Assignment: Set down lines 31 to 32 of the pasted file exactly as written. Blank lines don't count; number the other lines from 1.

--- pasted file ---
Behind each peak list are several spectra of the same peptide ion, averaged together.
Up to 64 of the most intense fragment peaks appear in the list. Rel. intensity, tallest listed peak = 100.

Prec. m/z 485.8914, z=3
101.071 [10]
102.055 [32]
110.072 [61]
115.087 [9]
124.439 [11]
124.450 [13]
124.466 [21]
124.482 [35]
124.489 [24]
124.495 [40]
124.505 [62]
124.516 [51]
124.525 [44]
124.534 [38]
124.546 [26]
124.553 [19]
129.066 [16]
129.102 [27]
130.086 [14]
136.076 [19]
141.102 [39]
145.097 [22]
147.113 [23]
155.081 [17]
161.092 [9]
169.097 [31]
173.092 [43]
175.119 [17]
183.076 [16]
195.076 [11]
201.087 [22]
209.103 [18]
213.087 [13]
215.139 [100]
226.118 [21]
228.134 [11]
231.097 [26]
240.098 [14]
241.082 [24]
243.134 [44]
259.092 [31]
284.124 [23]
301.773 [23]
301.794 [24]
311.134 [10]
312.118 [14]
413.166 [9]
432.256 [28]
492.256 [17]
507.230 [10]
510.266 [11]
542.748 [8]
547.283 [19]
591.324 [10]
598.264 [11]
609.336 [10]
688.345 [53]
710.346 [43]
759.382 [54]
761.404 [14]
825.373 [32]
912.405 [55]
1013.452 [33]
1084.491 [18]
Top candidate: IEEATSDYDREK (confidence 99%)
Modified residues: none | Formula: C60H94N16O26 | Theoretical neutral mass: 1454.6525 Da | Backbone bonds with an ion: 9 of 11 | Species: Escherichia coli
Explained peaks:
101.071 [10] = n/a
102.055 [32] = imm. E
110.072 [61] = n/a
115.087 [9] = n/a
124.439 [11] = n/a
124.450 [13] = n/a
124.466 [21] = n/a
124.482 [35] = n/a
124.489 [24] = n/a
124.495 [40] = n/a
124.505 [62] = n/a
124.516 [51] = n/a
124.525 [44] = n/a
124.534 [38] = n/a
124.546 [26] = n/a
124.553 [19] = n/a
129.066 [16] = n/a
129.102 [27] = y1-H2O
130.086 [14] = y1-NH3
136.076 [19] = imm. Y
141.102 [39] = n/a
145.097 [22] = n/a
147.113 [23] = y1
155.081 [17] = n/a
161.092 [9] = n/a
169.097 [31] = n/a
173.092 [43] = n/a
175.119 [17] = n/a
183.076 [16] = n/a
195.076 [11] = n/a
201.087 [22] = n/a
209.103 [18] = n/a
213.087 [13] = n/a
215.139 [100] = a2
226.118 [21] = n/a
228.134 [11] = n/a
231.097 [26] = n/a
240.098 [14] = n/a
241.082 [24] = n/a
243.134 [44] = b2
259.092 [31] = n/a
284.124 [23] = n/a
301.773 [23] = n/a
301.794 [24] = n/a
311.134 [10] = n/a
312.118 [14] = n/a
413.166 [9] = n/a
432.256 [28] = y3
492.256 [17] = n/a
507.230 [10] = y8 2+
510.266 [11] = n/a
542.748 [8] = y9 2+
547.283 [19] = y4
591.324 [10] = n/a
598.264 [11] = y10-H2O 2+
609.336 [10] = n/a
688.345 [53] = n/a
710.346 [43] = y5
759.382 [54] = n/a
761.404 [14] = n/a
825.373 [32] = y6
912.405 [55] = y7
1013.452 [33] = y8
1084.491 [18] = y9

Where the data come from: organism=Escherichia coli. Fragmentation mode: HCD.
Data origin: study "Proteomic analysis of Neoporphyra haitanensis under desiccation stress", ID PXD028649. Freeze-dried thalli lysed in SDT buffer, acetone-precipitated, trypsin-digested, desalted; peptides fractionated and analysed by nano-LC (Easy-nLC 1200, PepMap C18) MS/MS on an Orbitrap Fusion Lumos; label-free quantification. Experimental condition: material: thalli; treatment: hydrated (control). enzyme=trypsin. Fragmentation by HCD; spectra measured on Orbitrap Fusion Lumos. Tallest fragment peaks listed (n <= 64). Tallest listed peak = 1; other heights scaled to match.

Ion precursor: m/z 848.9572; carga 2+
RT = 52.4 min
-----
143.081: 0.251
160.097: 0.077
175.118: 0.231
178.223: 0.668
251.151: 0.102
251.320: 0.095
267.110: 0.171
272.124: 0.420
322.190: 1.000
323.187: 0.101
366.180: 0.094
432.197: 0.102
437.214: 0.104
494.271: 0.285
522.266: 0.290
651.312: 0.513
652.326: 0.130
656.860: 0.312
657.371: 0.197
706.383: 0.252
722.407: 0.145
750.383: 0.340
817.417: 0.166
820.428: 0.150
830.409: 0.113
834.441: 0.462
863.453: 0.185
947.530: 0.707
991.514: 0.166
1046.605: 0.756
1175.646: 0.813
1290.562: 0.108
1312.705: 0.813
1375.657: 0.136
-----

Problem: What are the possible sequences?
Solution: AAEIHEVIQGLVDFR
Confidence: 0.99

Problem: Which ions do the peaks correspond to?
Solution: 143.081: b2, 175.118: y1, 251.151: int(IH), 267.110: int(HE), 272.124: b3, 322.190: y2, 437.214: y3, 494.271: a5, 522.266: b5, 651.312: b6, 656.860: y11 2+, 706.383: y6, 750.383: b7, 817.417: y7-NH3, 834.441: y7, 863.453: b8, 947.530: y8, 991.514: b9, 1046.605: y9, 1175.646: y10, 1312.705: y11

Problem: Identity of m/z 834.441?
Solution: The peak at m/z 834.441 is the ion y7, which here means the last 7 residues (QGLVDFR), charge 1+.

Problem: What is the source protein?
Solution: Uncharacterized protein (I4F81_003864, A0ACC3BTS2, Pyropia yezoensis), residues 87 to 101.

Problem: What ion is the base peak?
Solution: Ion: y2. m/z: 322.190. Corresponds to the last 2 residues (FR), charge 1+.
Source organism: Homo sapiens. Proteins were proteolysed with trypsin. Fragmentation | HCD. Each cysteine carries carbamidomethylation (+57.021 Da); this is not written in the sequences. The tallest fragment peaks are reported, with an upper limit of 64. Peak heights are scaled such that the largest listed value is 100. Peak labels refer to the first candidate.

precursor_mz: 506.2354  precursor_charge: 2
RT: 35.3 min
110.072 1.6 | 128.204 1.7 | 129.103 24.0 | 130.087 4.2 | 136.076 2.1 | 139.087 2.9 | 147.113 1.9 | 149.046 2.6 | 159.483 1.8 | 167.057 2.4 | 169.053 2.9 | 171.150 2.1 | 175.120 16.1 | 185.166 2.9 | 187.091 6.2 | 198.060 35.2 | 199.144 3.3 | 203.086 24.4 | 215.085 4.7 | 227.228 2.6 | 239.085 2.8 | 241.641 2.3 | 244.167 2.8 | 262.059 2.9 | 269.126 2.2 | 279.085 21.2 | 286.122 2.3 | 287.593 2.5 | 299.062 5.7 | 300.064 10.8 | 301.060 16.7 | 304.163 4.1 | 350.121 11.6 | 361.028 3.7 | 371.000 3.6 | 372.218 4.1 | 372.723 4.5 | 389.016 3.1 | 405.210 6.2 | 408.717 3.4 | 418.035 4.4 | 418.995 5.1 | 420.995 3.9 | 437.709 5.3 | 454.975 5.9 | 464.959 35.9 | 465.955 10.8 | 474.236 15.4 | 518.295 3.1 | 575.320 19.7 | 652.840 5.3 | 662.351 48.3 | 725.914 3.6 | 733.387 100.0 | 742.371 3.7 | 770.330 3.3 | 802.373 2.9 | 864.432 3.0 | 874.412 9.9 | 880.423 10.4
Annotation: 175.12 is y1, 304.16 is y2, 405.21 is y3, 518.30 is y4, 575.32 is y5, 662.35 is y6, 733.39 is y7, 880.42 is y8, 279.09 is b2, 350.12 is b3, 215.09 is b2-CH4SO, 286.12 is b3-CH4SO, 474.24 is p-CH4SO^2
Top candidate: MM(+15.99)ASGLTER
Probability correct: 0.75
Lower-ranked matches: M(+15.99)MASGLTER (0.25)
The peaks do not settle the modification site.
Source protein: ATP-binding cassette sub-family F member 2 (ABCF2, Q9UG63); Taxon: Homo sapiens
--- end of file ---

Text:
175.119 [17]
183.076 [16]